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Palmer Cox’s Birthday Transcript
This week we celebrate the birthday of Palmer Cox, one of the most popular American writers for children in the last two decades of the 19th century. Do you know what he is famous for? His elfin creatures once decorated pins, pencil boxes, rulers, stationery, and handkerchiefs. His contribution to children’s literature was 13 books based on a large social band of mischievous, boisterous brownies who were busy, busy, busy. Yes, Palmer Cox was the creator of The Brownies.
In 1883, Cox was searching for something special; some original subject around which he could make a series of sketches and verses. From his childhood, he remembered hearing legends about Brownies that the Scotch immigrants had brought over to his native Canada. He began to read everything he could find on Brownies and then drew “what seemed to him most like the idea of the fun loving, good natured elves: round, wide-mouthed smiling faces, no necks, large ears, pop eyes, round fat paunches, spindly legs, and long tapering feet.”(1)
At the beginning of each book, Cox explains that “Brownies are imaginary little sprites, who are supposed to delight in harmless pranks and helpful deeds. They work and sport while weary households sleep, and never, never allow themselves to be seen by mortal eyes.” The stories, in rhymed couplets, depicted Brownie adventures which were often based on recent events and discoveries. Brownies were among the first to ride bicycles, drive automobiles and fly airplanes.(2) The accompanying illustrations are energetic, funny, “and beautifully clear in spite of the intricate detail.”(3)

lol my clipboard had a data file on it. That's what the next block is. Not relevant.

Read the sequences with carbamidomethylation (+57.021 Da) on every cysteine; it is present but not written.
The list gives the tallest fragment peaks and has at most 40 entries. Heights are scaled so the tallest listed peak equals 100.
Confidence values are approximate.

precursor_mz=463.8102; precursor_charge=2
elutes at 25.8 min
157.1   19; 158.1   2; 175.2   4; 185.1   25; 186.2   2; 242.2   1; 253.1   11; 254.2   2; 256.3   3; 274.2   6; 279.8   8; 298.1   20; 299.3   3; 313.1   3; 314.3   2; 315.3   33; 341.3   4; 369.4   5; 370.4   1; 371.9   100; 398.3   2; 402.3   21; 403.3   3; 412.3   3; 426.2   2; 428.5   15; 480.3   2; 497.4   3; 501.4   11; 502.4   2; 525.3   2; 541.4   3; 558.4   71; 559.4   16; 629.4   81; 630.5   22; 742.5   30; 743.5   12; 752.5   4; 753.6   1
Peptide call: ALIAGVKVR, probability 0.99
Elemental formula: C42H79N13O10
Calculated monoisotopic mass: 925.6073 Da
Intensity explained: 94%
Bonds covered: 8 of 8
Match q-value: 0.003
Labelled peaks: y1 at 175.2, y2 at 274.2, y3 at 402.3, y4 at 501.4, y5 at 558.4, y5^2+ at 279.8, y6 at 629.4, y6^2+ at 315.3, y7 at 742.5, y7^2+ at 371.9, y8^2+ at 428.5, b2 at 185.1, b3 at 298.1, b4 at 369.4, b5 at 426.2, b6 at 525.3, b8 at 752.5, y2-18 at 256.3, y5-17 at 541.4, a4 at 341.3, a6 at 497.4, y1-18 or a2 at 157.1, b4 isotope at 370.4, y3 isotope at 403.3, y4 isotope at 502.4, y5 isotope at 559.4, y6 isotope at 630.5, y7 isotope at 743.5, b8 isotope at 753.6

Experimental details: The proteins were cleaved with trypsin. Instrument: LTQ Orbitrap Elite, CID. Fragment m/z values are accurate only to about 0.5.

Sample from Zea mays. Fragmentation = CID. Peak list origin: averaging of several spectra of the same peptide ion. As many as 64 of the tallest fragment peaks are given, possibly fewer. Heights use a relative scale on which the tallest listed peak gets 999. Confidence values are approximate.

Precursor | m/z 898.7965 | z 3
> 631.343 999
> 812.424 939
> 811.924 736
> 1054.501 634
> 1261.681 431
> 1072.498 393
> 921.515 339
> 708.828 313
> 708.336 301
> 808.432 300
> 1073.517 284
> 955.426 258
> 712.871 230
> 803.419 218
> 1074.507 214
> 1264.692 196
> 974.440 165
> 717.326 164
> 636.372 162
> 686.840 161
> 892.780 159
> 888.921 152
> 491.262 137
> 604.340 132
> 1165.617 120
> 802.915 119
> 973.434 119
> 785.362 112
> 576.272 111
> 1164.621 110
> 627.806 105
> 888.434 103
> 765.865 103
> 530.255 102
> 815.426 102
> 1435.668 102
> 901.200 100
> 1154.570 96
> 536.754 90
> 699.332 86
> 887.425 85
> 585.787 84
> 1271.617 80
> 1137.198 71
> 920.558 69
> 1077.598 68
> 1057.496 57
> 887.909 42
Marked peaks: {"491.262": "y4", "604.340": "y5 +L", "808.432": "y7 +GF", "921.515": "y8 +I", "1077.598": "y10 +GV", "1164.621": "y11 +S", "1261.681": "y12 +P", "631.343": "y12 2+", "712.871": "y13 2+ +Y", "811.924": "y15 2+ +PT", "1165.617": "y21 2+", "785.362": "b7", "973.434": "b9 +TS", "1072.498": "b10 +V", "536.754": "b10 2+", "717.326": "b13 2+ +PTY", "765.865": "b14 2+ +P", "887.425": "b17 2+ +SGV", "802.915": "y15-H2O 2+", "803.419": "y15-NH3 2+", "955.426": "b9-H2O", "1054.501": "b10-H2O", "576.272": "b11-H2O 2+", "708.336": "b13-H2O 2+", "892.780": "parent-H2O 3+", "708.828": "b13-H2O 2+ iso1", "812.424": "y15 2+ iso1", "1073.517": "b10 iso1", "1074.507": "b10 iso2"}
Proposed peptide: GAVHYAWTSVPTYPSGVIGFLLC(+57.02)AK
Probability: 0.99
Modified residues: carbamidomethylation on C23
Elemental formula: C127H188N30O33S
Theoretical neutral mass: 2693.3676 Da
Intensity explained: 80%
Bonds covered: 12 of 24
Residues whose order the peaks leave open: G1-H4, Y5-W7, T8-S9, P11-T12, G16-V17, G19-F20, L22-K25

Cox’s stroke of genius, though, was the individualization he imparted to each Brownie. “The first Brownies were just ordinary Brownies but soon he began to put in special Brownies,” the Policeman Brownie, the Sailor, the Dude, and many others.(4) Each character was unmistakably drawn, easily recognizable and always consistent in behavior. Children had a favorite Brownie and loved to search the pictures for him, proof that Cox was wise in the ways of children.(5) One of the very last Brownies created was the Cowboy Brownie which Cox put in at the suggestion of President Theodore Roosevelt.(6)
Having “helped establish the legitimate role of fantasy in American children’s literature for future writers like Dr. Seuss,” Palmer Cox retired to Canada, where he built “a medieval-style castle. A special window for Brownies was featured at the foot of one staircase and a Brownie flag flew from the battlements of a four story octagonal tower.”(7)
(1)Junior Book of Authors, p. 97.
(2) Spivack, Charlotte. “Palmer Cox,” in Dictionary of Literary Biography, p. 135.
(3) Ibid, p. 138.
(4) Junior Book of Authors, p. 97.
(5) A Critical History of Children’s Literature, p. 371
(6) Junior Book of Authors, p. 97 7 Spivack, p. 137
The Junior Book of Authors, edited by Stanley J. Kunitz and Howard Haycraft. New York: H.W. Wilson Company, 1940.
Meigs, Cornelia, et. al., A Critical History of Children’s Literature. New York: The Macmillan Company, 1969.
Spivack, Charlotte. “Palmer Cox,” in Dictionary of Literary Biography, vol. 42, American Writers for Children Before 1900. Detroit: Gale Research mCompany, 1985.